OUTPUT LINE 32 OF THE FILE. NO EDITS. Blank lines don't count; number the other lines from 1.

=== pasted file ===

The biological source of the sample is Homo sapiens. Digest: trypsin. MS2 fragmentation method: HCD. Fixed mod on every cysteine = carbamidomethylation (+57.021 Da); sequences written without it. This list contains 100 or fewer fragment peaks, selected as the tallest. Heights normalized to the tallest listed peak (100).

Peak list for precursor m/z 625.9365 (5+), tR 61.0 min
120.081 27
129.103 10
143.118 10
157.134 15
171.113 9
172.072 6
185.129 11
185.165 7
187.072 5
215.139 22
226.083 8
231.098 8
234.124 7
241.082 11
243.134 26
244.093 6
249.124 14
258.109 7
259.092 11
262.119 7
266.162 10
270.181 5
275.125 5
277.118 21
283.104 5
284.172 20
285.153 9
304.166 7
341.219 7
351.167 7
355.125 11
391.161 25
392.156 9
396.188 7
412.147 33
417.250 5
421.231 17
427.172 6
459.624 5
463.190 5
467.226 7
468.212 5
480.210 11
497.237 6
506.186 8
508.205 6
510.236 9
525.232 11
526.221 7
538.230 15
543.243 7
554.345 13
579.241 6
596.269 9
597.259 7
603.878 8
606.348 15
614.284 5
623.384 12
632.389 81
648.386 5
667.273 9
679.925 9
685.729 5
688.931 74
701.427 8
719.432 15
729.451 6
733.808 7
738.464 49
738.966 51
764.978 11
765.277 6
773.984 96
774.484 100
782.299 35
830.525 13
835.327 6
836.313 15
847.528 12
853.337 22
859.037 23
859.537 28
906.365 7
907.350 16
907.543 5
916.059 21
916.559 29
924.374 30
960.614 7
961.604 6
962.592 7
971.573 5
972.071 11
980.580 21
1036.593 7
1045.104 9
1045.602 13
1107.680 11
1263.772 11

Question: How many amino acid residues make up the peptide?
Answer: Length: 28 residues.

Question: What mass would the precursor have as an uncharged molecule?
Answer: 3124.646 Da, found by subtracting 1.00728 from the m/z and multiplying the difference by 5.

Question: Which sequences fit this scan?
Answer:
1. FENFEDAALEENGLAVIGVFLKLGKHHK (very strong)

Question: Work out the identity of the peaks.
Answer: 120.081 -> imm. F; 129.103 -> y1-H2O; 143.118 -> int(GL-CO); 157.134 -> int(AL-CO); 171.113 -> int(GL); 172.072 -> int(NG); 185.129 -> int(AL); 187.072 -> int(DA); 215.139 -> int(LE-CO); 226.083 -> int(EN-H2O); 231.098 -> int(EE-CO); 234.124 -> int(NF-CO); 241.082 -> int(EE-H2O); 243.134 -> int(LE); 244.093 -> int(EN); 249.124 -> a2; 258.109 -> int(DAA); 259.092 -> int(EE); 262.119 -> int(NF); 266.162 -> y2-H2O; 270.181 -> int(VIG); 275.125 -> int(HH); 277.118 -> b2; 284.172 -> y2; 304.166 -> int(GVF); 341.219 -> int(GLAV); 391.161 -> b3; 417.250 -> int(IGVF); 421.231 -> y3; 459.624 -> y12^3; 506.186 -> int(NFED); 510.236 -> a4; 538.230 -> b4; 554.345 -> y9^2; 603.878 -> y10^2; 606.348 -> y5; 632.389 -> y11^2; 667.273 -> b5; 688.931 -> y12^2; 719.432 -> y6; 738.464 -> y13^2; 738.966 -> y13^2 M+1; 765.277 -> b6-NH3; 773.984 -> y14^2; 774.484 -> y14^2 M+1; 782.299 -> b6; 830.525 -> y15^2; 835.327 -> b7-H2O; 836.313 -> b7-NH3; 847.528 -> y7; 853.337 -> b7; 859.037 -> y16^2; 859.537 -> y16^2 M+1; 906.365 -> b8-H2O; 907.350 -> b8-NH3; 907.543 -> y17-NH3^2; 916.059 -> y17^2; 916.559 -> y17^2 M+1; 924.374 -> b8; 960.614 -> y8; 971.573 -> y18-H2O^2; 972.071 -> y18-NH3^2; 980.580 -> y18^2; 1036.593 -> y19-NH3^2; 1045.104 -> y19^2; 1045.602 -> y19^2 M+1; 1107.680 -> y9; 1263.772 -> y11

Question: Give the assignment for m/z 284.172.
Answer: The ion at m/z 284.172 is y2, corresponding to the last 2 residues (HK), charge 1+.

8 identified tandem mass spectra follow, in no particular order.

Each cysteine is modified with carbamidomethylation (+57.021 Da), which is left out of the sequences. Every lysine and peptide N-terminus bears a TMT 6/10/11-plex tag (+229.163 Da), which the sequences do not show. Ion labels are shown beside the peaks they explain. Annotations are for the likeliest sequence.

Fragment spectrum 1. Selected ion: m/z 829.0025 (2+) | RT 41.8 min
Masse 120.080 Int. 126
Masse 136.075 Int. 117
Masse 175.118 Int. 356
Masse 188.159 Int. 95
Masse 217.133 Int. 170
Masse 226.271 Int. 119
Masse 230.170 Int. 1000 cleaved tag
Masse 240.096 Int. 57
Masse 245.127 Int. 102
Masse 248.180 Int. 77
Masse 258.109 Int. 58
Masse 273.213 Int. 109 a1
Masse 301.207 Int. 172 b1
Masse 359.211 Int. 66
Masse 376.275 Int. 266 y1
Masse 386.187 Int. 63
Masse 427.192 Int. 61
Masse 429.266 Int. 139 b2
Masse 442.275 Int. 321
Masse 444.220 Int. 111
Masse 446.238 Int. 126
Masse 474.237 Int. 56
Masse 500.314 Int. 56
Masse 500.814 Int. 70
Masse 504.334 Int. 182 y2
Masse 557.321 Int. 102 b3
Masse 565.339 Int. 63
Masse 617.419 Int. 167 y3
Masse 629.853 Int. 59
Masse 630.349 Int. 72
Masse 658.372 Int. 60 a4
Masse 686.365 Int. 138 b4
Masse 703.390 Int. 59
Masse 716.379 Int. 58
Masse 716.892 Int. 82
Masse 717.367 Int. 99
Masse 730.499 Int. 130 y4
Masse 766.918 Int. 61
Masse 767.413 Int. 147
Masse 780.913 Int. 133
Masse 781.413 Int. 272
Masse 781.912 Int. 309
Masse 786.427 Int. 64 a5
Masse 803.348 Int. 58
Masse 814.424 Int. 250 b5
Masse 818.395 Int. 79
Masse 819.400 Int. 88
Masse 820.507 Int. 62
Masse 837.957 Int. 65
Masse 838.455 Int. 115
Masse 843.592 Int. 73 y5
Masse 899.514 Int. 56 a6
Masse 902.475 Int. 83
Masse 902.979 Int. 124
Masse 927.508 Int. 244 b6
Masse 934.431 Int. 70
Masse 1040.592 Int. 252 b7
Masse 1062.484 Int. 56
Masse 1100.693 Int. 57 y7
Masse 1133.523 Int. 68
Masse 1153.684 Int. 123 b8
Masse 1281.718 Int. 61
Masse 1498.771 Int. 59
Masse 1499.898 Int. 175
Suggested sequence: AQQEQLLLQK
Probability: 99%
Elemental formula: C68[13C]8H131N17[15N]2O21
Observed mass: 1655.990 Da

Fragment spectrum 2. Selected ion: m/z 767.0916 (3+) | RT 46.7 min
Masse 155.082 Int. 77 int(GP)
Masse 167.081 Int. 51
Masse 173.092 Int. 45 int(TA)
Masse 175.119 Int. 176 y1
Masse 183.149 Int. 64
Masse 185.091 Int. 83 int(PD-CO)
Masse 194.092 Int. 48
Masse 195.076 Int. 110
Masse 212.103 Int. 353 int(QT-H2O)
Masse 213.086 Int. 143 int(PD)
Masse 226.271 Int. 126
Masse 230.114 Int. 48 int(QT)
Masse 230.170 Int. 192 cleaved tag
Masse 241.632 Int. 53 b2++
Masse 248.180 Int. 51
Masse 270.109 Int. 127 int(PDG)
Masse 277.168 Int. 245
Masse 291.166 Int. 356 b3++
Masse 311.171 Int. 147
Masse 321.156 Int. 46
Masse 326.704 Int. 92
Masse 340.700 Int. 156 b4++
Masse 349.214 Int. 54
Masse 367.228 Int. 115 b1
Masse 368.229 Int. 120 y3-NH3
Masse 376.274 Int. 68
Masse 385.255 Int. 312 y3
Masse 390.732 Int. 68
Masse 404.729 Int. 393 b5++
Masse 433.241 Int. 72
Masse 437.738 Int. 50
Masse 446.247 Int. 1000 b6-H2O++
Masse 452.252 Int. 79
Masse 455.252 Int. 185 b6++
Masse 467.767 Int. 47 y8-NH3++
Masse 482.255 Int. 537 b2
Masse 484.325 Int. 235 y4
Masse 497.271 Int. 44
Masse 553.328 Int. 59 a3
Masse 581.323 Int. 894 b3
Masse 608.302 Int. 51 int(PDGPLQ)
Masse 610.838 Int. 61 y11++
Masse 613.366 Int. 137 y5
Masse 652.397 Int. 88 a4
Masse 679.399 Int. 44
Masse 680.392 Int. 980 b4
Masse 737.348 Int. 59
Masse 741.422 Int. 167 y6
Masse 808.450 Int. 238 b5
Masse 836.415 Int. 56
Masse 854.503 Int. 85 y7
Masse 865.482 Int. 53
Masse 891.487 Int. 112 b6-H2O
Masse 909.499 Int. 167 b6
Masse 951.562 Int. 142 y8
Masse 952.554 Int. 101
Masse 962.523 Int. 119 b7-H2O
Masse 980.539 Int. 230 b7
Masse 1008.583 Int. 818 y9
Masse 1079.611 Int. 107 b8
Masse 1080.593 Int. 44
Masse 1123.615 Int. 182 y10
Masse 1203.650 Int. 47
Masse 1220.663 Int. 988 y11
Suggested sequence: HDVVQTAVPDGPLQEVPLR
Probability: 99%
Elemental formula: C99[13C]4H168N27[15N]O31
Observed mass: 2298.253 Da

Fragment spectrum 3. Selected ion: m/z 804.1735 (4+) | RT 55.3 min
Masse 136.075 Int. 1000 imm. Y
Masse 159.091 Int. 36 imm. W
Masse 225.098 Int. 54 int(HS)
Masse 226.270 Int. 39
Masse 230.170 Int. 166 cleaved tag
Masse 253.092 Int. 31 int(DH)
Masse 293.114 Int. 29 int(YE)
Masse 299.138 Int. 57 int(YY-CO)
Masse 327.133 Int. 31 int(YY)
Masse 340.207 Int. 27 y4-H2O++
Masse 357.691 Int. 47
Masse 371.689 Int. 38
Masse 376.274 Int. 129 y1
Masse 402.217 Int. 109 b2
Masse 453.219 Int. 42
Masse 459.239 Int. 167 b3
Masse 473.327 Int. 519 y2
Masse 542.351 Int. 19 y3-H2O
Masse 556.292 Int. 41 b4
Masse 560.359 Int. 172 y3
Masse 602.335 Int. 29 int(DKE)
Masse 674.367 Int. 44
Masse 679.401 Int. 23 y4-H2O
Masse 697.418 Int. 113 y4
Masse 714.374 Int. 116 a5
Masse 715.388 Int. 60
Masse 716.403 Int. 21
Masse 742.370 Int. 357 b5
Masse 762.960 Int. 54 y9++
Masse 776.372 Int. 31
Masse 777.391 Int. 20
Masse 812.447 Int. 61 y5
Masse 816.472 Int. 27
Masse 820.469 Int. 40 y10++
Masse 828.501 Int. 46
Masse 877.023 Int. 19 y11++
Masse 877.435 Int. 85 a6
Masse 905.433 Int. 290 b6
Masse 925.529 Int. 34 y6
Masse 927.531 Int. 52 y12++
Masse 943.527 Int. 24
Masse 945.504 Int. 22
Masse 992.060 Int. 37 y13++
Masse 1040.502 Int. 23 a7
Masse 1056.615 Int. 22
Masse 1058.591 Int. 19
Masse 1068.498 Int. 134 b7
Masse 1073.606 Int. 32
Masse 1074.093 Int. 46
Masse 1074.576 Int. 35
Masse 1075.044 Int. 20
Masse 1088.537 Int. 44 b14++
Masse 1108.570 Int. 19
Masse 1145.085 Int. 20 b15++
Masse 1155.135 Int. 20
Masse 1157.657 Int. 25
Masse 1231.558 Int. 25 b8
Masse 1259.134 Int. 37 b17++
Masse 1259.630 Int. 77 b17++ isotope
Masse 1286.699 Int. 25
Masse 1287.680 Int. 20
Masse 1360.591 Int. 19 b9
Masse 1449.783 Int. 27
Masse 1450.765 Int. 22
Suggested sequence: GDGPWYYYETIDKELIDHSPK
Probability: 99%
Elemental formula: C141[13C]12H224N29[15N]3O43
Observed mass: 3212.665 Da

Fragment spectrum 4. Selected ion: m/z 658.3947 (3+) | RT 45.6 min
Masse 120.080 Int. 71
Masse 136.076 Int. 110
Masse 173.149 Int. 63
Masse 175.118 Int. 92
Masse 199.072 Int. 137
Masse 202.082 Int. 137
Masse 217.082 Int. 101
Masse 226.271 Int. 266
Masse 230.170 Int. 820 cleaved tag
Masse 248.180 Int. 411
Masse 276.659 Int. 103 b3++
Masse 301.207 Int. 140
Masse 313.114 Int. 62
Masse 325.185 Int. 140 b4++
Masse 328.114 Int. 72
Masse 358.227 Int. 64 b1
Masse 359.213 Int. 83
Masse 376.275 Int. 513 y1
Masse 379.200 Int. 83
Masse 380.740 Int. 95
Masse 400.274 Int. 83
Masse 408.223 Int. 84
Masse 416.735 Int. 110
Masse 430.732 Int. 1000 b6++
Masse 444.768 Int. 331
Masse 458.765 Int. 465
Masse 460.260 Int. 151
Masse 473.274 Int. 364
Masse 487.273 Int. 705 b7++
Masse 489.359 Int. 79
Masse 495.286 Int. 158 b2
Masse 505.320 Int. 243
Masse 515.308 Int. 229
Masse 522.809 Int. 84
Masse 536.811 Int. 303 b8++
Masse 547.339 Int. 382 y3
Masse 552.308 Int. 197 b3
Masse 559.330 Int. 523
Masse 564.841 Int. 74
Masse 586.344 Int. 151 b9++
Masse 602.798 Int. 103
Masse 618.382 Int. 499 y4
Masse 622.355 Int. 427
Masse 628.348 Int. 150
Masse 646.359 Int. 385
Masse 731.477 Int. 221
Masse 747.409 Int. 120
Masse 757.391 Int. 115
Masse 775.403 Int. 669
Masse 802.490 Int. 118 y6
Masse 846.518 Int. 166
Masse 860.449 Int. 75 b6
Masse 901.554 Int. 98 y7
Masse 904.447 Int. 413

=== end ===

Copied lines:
351.167 7